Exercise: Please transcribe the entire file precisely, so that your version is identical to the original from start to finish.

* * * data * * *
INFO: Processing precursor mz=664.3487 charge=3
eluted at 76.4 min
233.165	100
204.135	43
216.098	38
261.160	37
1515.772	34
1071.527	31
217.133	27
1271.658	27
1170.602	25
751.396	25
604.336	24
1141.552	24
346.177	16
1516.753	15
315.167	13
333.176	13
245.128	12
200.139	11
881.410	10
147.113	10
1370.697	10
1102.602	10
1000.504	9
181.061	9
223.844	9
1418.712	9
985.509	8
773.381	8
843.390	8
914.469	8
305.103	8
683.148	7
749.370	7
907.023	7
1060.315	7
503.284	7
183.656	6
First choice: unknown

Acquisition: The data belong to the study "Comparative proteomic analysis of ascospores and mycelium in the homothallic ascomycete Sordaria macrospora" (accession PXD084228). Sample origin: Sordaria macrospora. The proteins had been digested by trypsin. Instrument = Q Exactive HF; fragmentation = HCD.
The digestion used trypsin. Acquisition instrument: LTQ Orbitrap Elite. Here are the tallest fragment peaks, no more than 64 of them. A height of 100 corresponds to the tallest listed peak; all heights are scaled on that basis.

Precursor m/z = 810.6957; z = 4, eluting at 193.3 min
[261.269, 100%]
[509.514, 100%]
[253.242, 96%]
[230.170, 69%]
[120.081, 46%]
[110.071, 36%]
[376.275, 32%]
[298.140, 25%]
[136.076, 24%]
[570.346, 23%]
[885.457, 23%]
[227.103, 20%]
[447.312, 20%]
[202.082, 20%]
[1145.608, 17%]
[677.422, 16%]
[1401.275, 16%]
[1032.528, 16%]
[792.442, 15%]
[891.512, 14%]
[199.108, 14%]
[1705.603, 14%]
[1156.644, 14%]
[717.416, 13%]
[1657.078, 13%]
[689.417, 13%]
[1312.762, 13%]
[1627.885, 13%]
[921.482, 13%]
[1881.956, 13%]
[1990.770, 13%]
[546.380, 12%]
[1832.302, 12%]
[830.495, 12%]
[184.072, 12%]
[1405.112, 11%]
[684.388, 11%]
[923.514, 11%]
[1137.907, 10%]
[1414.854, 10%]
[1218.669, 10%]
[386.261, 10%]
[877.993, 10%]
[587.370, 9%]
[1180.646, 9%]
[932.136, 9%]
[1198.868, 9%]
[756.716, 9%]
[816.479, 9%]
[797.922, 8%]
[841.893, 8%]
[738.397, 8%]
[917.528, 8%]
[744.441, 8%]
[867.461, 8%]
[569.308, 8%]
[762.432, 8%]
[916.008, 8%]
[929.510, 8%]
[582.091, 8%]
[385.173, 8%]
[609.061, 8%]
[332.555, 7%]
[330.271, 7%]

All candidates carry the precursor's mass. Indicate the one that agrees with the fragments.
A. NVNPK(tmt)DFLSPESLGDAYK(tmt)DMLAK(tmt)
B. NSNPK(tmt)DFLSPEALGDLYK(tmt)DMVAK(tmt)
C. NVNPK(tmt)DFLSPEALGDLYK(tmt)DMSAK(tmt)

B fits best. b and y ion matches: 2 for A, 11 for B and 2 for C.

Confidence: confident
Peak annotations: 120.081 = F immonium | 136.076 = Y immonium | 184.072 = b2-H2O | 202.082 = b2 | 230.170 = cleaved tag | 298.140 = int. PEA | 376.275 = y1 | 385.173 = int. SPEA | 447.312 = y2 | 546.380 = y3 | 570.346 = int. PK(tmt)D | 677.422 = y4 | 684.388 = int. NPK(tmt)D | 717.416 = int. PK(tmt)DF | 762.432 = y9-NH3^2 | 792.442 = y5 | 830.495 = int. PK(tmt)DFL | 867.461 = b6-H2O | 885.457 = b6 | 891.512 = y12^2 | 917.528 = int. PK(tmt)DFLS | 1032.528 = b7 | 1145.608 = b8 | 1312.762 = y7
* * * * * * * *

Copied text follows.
INFO: Processing precursor mz=664.3487 charge=3
eluted at 76.4 min
233.165	100
204.135	43
216.098	38
261.160	37
1515.772	34
1071.527	31
217.133	27
1271.658	27
1170.602	25
751.396	25
604.336	24
1141.552	24
346.177	16
1516.753	15
315.167	13
333.176	13
245.128	12
200.139	11
881.410	10
147.113	10
1370.697	10
1102.602	10
1000.504	9
181.061	9
223.844	9
1418.712	9
985.509	8
773.381	8
843.390	8
914.469	8
305.103	8
683.148	7
749.370	7
907.023	7
1060.315	7
503.284	7
183.656	6
First choice: unknown

Acquisition: The data belong to the study "Comparative proteomic analysis of ascospores and mycelium in the homothallic ascomycete Sordaria macrospora" (accession PXD084228). Sample origin: Sordaria macrospora. The proteins had been digested by trypsin. Instrument = Q Exactive HF; fragmentation = HCD.
The digestion used trypsin. Acquisition instrument: LTQ Orbitrap Elite. Here are the tallest fragment peaks, no more than 64 of them. A height of 100 corresponds to the tallest listed peak; all heights are scaled on that basis.

Precursor m/z = 810.6957; z = 4, eluting at 193.3 min
[261.269, 100%]
[509.514, 100%]
[253.242, 96%]
[230.170, 69%]
[120.081, 46%]
[110.071, 36%]
[376.275, 32%]
[298.140, 25%]
[136.076, 24%]
[570.346, 23%]
[885.457, 23%]
[227.103, 20%]
[447.312, 20%]
[202.082, 20%]
[1145.608, 17%]
[677.422, 16%]
[1401.275, 16%]
[1032.528, 16%]
[792.442, 15%]
[891.512, 14%]
[199.108, 14%]
[1705.603, 14%]
[1156.644, 14%]
[717.416, 13%]
[1657.078, 13%]
[689.417, 13%]
[1312.762, 13%]
[1627.885, 13%]
[921.482, 13%]
[1881.956, 13%]
[1990.770, 13%]
[546.380, 12%]
[1832.302, 12%]
[830.495, 12%]
[184.072, 12%]
[1405.112, 11%]
[684.388, 11%]
[923.514, 11%]
[1137.907, 10%]
[1414.854, 10%]
[1218.669, 10%]
[386.261, 10%]
[877.993, 10%]
[587.370, 9%]
[1180.646, 9%]
[932.136, 9%]
[1198.868, 9%]
[756.716, 9%]
[816.479, 9%]
[797.922, 8%]
[841.893, 8%]
[738.397, 8%]
[917.528, 8%]
[744.441, 8%]
[867.461, 8%]
[569.308, 8%]
[762.432, 8%]
[916.008, 8%]
[929.510, 8%]
[582.091, 8%]
[385.173, 8%]
[609.061, 8%]
[332.555, 7%]
[330.271, 7%]

All candidates carry the precursor's mass. Indicate the one that agrees with the fragments.
A. NVNPK(tmt)DFLSPESLGDAYK(tmt)DMLAK(tmt)
B. NSNPK(tmt)DFLSPEALGDLYK(tmt)DMVAK(tmt)
C. NVNPK(tmt)DFLSPEALGDLYK(tmt)DMSAK(tmt)

B fits best. b and y ion matches: 2 for A, 11 for B and 2 for C.

Confidence: confident
Peak annotations: 120.081 = F immonium | 136.076 = Y immonium | 184.072 = b2-H2O | 202.082 = b2 | 230.170 = cleaved tag | 298.140 = int. PEA | 376.275 = y1 | 385.173 = int. SPEA | 447.312 = y2 | 546.380 = y3 | 570.346 = int. PK(tmt)D | 677.422 = y4 | 684.388 = int. NPK(tmt)D | 717.416 = int. PK(tmt)DF | 762.432 = y9-NH3^2 | 792.442 = y5 | 830.495 = int. PK(tmt)DFL | 867.461 = b6-H2O | 885.457 = b6 | 891.512 = y12^2 | 917.528 = int. PK(tmt)DFLS | 1032.528 = b7 | 1145.608 = b8 | 1312.762 = y7